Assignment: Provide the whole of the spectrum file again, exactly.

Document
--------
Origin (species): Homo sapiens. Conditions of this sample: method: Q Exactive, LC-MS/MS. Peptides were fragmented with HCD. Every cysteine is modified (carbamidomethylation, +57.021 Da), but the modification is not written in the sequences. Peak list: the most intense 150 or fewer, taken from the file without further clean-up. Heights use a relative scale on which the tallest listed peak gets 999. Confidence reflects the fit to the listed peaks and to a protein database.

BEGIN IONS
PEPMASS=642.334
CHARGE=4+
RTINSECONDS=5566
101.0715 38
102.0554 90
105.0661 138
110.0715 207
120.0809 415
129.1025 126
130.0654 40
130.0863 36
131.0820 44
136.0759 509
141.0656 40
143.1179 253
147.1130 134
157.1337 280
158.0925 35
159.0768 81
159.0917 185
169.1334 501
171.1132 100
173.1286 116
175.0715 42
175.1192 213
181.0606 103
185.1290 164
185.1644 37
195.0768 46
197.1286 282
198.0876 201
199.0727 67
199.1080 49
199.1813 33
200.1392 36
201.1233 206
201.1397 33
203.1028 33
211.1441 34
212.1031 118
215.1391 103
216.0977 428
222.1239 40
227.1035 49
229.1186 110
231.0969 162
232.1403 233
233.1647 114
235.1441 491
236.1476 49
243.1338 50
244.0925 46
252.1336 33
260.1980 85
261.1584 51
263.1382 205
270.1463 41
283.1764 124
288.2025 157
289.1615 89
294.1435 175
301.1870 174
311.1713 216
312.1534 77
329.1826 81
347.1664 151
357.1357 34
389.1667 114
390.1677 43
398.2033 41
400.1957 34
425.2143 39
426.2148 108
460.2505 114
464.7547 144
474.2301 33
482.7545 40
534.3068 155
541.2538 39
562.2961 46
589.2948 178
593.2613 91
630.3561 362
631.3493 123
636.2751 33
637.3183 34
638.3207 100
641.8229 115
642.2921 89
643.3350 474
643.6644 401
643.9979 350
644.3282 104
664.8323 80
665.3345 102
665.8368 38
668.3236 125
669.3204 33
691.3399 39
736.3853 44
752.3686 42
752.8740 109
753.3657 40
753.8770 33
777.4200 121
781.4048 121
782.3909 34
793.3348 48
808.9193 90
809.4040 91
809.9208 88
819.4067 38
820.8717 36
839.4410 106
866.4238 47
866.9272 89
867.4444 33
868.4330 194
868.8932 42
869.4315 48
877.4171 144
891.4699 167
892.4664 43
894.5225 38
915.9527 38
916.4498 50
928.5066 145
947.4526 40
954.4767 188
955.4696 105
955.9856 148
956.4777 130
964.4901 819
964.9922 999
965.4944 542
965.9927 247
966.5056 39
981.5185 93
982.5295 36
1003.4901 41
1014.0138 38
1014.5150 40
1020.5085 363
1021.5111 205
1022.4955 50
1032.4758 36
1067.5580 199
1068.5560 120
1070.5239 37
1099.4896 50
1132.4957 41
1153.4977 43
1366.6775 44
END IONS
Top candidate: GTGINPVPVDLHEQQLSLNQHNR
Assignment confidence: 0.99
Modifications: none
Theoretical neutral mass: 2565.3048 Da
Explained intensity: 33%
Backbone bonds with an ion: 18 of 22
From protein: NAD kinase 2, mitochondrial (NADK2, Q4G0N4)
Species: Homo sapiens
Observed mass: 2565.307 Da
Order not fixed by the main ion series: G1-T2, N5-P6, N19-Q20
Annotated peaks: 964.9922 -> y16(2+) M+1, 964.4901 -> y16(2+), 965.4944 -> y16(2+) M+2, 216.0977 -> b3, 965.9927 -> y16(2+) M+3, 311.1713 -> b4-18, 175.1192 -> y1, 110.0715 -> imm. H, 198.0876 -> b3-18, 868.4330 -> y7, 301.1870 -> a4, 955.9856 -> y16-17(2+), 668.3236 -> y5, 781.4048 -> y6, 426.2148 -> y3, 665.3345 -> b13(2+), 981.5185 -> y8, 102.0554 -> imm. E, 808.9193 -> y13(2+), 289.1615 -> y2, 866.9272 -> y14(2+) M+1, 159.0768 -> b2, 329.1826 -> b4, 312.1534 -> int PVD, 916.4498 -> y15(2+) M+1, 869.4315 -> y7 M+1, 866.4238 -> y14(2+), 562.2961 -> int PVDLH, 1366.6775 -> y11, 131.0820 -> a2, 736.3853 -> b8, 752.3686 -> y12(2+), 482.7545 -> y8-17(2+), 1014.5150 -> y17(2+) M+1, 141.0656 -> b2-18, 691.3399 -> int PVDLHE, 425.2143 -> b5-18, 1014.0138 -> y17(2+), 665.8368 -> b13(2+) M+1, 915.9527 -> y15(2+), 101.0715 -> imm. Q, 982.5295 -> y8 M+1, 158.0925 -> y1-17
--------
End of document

Origin (species): Homo sapiens. Conditions of this sample: method: Q Exactive, LC-MS/MS. Peptides were fragmented with HCD. Every cysteine is modified (carbamidomethylation, +57.021 Da), but the modification is not written in the sequences. Peak list: the most intense 150 or fewer, taken from the file without further clean-up. Heights use a relative scale on which the tallest listed peak gets 999. Confidence reflects the fit to the listed peaks and to a protein database.

BEGIN IONS
PEPMASS=642.334
CHARGE=4+
RTINSECONDS=5566
101.0715 38
102.0554 90
105.0661 138
110.0715 207
120.0809 415
129.1025 126
130.0654 40
130.0863 36
131.0820 44
136.0759 509
141.0656 40
143.1179 253
147.1130 134
157.1337 280
158.0925 35
159.0768 81
159.0917 185
169.1334 501
171.1132 100
173.1286 116
175.0715 42
175.1192 213
181.0606 103
185.1290 164
185.1644 37
195.0768 46
197.1286 282
198.0876 201
199.0727 67
199.1080 49
199.1813 33
200.1392 36
201.1233 206
201.1397 33
203.1028 33
211.1441 34
212.1031 118
215.1391 103
216.0977 428
222.1239 40
227.1035 49
229.1186 110
231.0969 162
232.1403 233
233.1647 114
235.1441 491
236.1476 49
243.1338 50
244.0925 46
252.1336 33
260.1980 85
261.1584 51
263.1382 205
270.1463 41
283.1764 124
288.2025 157
289.1615 89
294.1435 175
301.1870 174
311.1713 216
312.1534 77
329.1826 81
347.1664 151
357.1357 34
389.1667 114
390.1677 43
398.2033 41
400.1957 34
425.2143 39
426.2148 108
460.2505 114
464.7547 144
474.2301 33
482.7545 40
534.3068 155
541.2538 39
562.2961 46
589.2948 178
593.2613 91
630.3561 362
631.3493 123
636.2751 33
637.3183 34
638.3207 100
641.8229 115
642.2921 89
643.3350 474
643.6644 401
643.9979 350
644.3282 104
664.8323 80
665.3345 102
665.8368 38
668.3236 125
669.3204 33
691.3399 39
736.3853 44
752.3686 42
752.8740 109
753.3657 40
753.8770 33
777.4200 121
781.4048 121
782.3909 34
793.3348 48
808.9193 90
809.4040 91
809.9208 88
819.4067 38
820.8717 36
839.4410 106
866.4238 47
866.9272 89
867.4444 33
868.4330 194
868.8932 42
869.4315 48
877.4171 144
891.4699 167
892.4664 43
894.5225 38
915.9527 38
916.4498 50
928.5066 145
947.4526 40
954.4767 188
955.4696 105
955.9856 148
956.4777 130
964.4901 819
964.9922 999
965.4944 542
965.9927 247
966.5056 39
981.5185 93
982.5295 36
1003.4901 41
1014.0138 38
1014.5150 40
1020.5085 363
1021.5111 205
1022.4955 50
1032.4758 36
1067.5580 199
1068.5560 120
1070.5239 37
1099.4896 50
1132.4957 41
1153.4977 43
1366.6775 44
END IONS
Top candidate: GTGINPVPVDLHEQQLSLNQHNR
Assignment confidence: 0.99
Modifications: none
Theoretical neutral mass: 2565.3048 Da
Explained intensity: 33%
Backbone bonds with an ion: 18 of 22
From protein: NAD kinase 2, mitochondrial (NADK2, Q4G0N4)
Species: Homo sapiens
Observed mass: 2565.307 Da
Order not fixed by the main ion series: G1-T2, N5-P6, N19-Q20
Annotated peaks: 964.9922 -> y16(2+) M+1, 964.4901 -> y16(2+), 965.4944 -> y16(2+) M+2, 216.0977 -> b3, 965.9927 -> y16(2+) M+3, 311.1713 -> b4-18, 175.1192 -> y1, 110.0715 -> imm. H, 198.0876 -> b3-18, 868.4330 -> y7, 301.1870 -> a4, 955.9856 -> y16-17(2+), 668.3236 -> y5, 781.4048 -> y6, 426.2148 -> y3, 665.3345 -> b13(2+), 981.5185 -> y8, 102.0554 -> imm. E, 808.9193 -> y13(2+), 289.1615 -> y2, 866.9272 -> y14(2+) M+1, 159.0768 -> b2, 329.1826 -> b4, 312.1534 -> int PVD, 916.4498 -> y15(2+) M+1, 869.4315 -> y7 M+1, 866.4238 -> y14(2+), 562.2961 -> int PVDLH, 1366.6775 -> y11, 131.0820 -> a2, 736.3853 -> b8, 752.3686 -> y12(2+), 482.7545 -> y8-17(2+), 1014.5150 -> y17(2+) M+1, 141.0656 -> b2-18, 691.3399 -> int PVDLHE, 425.2143 -> b5-18, 1014.0138 -> y17(2+), 665.8368 -> b13(2+) M+1, 915.9527 -> y15(2+), 101.0715 -> imm. Q, 982.5295 -> y8 M+1, 158.0925 -> y1-17